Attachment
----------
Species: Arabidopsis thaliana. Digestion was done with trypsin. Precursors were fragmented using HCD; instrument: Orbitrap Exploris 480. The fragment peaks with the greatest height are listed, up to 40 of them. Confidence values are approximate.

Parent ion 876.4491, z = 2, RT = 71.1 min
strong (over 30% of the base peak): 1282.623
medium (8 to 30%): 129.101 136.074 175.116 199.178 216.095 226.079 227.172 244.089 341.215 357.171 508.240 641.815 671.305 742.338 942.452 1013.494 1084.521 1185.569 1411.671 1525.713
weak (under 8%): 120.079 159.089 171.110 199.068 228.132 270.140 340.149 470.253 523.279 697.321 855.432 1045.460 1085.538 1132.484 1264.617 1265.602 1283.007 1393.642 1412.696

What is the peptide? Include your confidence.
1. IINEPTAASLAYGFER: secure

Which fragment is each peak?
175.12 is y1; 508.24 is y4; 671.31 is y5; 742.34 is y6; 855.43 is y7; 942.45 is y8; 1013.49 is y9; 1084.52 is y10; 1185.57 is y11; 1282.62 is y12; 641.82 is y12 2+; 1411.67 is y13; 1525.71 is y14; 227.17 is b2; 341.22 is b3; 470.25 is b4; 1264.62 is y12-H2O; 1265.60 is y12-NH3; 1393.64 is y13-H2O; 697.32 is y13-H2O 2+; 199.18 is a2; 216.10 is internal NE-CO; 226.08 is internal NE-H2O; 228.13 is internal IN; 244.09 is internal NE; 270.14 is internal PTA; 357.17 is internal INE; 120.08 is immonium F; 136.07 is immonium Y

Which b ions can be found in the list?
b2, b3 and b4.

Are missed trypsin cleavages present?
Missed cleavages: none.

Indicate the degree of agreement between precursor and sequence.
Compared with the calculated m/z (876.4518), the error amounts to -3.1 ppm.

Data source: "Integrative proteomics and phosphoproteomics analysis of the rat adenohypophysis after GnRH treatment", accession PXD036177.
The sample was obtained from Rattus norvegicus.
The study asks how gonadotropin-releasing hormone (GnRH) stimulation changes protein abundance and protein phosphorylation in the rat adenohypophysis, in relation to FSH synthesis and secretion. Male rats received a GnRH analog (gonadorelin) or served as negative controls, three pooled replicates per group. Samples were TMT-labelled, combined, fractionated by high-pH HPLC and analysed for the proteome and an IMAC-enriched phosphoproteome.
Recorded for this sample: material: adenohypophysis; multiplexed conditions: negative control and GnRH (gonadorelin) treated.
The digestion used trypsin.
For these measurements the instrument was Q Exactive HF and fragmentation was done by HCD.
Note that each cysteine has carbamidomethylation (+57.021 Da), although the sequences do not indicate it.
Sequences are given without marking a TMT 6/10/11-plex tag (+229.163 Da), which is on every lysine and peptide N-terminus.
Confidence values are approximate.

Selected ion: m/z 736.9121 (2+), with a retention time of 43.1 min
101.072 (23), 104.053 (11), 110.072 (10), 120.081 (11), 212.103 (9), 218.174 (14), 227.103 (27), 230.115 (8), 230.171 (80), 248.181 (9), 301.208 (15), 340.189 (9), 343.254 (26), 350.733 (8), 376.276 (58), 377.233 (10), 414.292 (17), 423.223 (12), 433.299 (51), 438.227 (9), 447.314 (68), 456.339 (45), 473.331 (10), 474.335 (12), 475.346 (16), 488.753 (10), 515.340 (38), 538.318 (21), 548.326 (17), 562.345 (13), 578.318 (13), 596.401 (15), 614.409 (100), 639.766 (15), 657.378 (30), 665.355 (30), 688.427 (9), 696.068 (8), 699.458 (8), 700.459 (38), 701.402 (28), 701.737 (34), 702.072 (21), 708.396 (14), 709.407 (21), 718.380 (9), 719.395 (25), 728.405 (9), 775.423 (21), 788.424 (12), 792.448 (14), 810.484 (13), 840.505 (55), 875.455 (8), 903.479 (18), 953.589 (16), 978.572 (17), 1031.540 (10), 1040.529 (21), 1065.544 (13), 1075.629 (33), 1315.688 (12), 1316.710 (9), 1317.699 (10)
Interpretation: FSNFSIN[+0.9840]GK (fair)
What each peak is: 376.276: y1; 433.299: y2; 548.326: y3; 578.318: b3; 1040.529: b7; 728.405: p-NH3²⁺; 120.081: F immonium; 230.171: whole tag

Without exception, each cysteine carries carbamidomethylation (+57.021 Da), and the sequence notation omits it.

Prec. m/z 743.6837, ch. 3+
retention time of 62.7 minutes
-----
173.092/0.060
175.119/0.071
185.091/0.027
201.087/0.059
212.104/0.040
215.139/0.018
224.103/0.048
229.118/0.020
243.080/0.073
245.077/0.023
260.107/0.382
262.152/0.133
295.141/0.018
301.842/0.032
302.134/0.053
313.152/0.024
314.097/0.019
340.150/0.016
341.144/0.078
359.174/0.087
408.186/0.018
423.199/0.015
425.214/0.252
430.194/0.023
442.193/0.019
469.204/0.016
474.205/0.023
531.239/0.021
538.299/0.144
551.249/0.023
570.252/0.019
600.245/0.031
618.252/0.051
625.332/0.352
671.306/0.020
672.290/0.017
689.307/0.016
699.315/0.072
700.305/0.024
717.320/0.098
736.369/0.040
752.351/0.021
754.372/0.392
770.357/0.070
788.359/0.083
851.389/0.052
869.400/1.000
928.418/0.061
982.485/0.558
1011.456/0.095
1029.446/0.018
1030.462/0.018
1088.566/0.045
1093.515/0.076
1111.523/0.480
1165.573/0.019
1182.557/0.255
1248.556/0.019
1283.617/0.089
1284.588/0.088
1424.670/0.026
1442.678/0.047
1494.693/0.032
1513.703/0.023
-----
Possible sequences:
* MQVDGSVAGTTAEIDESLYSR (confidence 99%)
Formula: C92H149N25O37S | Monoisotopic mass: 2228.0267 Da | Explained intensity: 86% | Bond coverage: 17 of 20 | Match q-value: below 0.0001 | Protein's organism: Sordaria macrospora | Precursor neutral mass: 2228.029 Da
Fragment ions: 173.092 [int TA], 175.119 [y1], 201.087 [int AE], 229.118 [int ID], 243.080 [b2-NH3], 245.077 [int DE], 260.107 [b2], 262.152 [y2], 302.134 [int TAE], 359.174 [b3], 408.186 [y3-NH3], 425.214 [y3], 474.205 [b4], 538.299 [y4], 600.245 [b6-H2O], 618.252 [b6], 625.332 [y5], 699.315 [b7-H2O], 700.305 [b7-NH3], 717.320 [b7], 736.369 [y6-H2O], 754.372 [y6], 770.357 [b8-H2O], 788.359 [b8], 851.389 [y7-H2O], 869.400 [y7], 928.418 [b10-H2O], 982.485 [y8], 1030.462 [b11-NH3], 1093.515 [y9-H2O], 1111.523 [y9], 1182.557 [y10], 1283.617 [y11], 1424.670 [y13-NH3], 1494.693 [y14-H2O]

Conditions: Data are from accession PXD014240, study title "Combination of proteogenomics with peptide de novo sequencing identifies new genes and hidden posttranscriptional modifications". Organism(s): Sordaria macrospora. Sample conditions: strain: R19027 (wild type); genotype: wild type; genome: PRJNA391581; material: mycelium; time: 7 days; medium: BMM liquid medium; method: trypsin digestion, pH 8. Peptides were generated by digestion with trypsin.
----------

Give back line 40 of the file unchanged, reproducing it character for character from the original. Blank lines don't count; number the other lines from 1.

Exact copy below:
229.118/0.020